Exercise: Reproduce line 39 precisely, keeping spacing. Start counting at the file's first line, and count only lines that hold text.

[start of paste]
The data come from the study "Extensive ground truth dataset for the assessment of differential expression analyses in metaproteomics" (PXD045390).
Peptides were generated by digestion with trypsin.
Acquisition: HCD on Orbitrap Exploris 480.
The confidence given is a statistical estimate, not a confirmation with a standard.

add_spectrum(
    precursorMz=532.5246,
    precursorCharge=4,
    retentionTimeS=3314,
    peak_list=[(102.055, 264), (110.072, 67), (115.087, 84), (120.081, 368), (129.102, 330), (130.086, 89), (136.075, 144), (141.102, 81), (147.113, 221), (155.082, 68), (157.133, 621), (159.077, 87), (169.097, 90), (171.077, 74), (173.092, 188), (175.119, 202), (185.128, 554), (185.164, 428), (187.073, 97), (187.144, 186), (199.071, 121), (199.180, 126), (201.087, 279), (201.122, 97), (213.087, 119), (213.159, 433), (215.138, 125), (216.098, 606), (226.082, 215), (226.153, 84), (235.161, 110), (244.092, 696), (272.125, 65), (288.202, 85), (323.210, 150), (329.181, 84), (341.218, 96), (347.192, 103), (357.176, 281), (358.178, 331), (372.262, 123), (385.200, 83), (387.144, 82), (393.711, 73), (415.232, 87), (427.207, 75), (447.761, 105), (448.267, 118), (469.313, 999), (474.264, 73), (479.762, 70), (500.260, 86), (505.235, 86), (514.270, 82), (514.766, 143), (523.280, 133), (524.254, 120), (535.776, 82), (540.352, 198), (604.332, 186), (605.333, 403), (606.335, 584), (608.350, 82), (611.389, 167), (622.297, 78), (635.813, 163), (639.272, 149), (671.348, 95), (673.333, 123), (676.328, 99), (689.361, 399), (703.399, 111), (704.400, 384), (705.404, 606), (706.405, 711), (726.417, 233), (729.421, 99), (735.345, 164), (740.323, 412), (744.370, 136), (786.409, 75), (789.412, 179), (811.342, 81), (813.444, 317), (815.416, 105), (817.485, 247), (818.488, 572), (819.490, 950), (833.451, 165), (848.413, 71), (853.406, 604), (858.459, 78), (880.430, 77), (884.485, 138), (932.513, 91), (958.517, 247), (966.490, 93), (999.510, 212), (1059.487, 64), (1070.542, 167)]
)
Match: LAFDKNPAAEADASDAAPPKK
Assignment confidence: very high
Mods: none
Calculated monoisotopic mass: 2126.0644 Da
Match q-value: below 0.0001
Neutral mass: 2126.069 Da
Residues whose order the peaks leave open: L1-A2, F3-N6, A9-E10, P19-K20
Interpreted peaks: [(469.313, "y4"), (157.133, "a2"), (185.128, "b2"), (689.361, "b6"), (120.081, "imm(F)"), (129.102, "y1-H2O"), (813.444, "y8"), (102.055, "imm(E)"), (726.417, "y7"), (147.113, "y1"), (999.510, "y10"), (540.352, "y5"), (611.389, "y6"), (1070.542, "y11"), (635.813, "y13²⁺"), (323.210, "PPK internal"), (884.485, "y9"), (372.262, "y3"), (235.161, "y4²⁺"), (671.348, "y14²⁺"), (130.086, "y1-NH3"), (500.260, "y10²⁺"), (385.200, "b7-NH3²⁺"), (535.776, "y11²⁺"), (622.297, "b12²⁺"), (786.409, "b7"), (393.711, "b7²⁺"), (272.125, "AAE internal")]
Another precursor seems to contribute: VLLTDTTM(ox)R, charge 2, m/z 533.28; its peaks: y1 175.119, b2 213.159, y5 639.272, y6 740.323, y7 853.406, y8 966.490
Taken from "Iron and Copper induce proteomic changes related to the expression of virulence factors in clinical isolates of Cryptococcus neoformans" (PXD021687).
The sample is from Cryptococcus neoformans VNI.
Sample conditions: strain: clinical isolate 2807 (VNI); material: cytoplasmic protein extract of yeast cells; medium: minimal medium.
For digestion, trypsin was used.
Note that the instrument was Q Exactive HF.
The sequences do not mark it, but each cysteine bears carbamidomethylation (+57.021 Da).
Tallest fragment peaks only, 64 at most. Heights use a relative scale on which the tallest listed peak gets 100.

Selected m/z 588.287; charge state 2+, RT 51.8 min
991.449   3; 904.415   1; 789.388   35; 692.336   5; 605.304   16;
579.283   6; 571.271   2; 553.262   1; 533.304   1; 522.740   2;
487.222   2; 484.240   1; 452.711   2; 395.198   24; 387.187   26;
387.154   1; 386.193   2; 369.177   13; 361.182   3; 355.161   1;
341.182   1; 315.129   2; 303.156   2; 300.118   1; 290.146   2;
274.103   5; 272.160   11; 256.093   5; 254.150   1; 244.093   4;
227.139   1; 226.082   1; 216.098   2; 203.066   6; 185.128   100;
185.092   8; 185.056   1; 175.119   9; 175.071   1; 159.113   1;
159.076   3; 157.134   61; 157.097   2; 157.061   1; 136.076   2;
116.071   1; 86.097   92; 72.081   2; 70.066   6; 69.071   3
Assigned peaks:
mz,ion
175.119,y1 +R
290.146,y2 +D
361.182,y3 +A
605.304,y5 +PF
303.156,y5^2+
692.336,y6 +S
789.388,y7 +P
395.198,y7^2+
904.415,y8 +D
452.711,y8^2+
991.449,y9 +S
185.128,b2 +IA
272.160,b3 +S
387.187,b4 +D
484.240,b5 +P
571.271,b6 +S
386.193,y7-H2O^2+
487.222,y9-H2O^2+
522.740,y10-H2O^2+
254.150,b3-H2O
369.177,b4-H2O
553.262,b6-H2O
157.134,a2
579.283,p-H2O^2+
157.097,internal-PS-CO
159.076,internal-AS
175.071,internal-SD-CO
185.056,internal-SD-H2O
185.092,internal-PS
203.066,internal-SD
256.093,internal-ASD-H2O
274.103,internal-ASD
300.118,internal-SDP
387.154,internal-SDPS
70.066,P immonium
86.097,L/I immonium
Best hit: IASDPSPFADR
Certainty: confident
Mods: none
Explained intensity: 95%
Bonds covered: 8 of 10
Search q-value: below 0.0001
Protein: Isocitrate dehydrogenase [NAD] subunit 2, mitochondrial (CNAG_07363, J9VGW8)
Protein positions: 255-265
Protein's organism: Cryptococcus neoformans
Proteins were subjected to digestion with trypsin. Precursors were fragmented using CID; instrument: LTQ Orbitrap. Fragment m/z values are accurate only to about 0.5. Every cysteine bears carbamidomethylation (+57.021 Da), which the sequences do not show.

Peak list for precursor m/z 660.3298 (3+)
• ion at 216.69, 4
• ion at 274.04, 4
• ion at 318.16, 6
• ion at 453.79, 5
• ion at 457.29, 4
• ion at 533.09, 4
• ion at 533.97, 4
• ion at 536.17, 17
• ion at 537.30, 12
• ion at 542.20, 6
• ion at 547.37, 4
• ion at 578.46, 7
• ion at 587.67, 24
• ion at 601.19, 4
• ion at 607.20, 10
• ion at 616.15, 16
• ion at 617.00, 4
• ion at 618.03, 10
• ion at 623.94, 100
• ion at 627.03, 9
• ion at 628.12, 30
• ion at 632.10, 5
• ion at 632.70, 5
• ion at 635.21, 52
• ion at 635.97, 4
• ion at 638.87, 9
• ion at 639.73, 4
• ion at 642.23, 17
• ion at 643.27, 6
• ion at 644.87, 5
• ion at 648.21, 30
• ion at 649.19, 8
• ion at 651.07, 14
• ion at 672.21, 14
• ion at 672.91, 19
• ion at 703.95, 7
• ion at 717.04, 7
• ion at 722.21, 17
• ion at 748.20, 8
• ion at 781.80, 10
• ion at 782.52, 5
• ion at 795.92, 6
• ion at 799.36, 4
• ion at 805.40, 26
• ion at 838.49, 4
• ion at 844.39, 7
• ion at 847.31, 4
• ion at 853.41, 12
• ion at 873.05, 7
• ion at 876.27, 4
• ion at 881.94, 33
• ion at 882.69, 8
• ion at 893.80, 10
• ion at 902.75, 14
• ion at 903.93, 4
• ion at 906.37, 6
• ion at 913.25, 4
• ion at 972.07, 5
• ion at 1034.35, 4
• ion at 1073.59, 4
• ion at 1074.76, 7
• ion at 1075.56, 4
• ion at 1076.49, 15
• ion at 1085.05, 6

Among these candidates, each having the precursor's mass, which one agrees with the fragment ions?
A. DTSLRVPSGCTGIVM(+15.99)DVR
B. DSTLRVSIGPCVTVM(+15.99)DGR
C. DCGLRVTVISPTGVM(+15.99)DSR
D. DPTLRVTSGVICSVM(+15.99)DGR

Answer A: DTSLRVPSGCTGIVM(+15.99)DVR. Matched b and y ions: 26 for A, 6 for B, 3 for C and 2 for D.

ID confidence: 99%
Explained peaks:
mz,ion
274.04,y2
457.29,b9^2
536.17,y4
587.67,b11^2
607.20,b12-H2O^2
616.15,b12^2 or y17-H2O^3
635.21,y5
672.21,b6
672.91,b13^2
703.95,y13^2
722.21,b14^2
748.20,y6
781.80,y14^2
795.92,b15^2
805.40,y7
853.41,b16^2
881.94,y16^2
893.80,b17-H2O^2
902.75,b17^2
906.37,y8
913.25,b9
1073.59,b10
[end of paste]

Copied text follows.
mz,ion